Friday, December 12, 2008

"It's an inauspicious time to decry helpful, even vital democratic initiatives in favor of ideology ..."

That's Chris Dannen of Fast Company, complaining that "President Bush has expressed disapproval of the free nationwide Wi-Fi proposal being considered by the FCC and Congress." He explains the proposal in this way:

The legislation, which is before Congress now, would require whoever buys the chunk of wireless spectrum being auctioned next year to set aside a quarter for no-fee service to rural areas that don't have broadband access.

The spectrum being auctioned, called the Advanced Wireless Services (or AWS-3) spectrum, is being vacated by television broadcasters, who must switch to wired digital broadcasting in January by federal mandate. That leaves a new swath of "white space" free to be leased by the highest bidder.

Without getting into the proposal itself, I want to point out this instance in light of the principle of universal service.

As I discuss in Network, the idea of universal service first meant simply the ability to place calls from any phone to any other. Later, it meant total market penetration: close to 100% of people who wanted phone service could obtain it. But in the Telecommunications Act of 1996, it began to take on a new meaning, as a universally obtainable slate of services. Common services, such as call waiting, can be considered part of basic service once they achieve a certain level of market penetration. So the slate of services that define basic telecommunication is continually evolving; today's innovations become tomorrow's basic service.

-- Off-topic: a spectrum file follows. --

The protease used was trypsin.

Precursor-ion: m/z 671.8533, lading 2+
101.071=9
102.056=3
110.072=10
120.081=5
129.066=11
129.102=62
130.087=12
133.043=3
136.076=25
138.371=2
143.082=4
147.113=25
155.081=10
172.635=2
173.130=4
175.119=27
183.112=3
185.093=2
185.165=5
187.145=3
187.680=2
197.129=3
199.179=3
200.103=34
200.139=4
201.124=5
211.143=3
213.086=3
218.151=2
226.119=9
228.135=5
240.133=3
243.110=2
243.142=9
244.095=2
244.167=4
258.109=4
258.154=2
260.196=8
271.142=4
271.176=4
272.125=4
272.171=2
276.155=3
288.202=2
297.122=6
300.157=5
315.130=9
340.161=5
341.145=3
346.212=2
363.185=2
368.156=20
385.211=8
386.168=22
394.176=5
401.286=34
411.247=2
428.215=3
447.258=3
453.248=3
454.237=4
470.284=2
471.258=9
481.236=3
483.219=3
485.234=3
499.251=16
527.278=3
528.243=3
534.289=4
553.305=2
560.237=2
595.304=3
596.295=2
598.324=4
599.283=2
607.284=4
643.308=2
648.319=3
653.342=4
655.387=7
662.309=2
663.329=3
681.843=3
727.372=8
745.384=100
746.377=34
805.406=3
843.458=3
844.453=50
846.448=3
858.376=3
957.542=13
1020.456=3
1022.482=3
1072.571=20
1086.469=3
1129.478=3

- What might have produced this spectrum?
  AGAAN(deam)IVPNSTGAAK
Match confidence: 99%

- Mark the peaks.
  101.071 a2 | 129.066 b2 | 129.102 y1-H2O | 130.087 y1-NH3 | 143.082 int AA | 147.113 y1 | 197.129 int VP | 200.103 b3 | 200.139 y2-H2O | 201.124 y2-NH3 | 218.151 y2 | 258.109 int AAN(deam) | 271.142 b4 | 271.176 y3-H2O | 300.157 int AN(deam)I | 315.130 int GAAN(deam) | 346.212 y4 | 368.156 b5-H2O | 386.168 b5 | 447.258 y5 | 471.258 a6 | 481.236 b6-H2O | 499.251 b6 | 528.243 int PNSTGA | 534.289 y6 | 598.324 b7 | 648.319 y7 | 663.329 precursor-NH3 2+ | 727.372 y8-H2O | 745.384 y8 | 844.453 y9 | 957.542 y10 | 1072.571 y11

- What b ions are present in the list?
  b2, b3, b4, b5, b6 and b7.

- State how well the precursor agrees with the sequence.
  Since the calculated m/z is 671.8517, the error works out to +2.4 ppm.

The exigence for this? "[T]he assumption that access to up-to-date telecommunications is now the material basis for individuals' participation in democratic society" (Spinuzzi 2008, p.108, italics in original). We still pay a luxury tax for telecommunications service, but that service is now considered vital to our democracy. That's what jumped out at me about the quote above, which sounds passable now but would sound completely ludicrous in 1983.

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